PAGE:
|U.S. soldiers with the 3rd Armored Cavalry
Regiment participate in a patrol in July
2011 in Iraq
© AFP/Getty Images/File Spencer Platt
WASHINGTON (AFP) – The United States said Friday Iraq had agreed to keeping US troops in the country beyond a year-end deadline for withdrawal, but Baghdad insisted the issue is still under negotiation.
In an interview with two US newspapers, Defense Secretary Leon Panetta said that the Iraqis had made up their mind to extend the presence of American troops.
“My view is that they finally did say, ‘Yes,'” Panetta was quoted as saying by Stars and Stripes.
Iraqi political leaders announced on August 3 that they would open talks with the United States over a possible training mission after 2011 but have yet to say definitively if some American troops would remain.
In Baghdad, the Iraqi premier’s office promptly rejected Panetta’s account.
“We have not yet agreed on the issue of keeping training forces,” Ali Mussawi, media advisor to Prime Minister Nuri al-Maliki, told AFP after Panetta’s remarks.
“The negotiations are ongoing, and these negotiations have not been finalized,” he said.
The US military presence remains a delicate political issue in Iraq, and anti-US Shiite cleric Moqtada al-Sadr has warned of “war” if American forces stay beyond 2011.
Both US and Iraqi military officers, however, acknowledge Iraq’s forces need outside assistance to defend the country’s air space, ports and borders.
While negotiations continue on the details of a training mission, the planned withdrawal of US combat troops by the end of 2011 will proceed, Panetta said.
“We will fulfill the commitment that we are going to take all of the combat forces out of Iraq,” Panetta said.
Shortly after taking over as Pentagon chief on July 1, Panetta voiced frustration in a visit to Baghdad, urging Iraqi leaders to “Dammit, make a decision” about a future mission for US troops.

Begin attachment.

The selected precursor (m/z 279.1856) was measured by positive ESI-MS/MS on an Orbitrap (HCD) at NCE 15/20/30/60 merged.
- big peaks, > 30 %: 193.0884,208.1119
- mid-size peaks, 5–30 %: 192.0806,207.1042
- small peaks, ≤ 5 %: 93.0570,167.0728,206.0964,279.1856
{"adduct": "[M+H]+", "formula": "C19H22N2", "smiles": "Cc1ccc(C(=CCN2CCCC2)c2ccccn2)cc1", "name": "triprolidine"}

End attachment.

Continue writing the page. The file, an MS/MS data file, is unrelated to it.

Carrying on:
He said Friday there was a consensus among Iraqi leaders to address US requests that the Iraqi government hammer out what type of US training force would be needed, move towards selecting a defense minister, draft a new security agreement and step up operations against Iranian-backed militants, the newspapers reported.
US officials see a training mission as a way of helping build up the Iraqi government’s armed forces while providing a peacekeeping presence that could defuse potentially volatile internal tensions.
Violence has steadily declined from a peak in 2006-2007 and US commanders have touted the trend as a sign that Iraqi security forces are capable of keeping the peace.
But Al-Qaeda-linked insurgents are still able to inflict bloodshed. The latest attack on August 15 hit 18 cities, leaving 74 people dead and more than 300 wounded.
Although US officers believe Al-Qaeda in Iraq has been seriously weakened, they see Iranian-backed militant groups as posing a greater threat to security.
US officials allege the Iranian Revolutionary Guards Corps Qods force is providing direct support to militant groups, including weapons and intelligence.
US Apache helicopters fired on Iranian-backed militants in an incident in June in Basra, a US military spokesman said this week.
© AFP — Published at Activist Post with license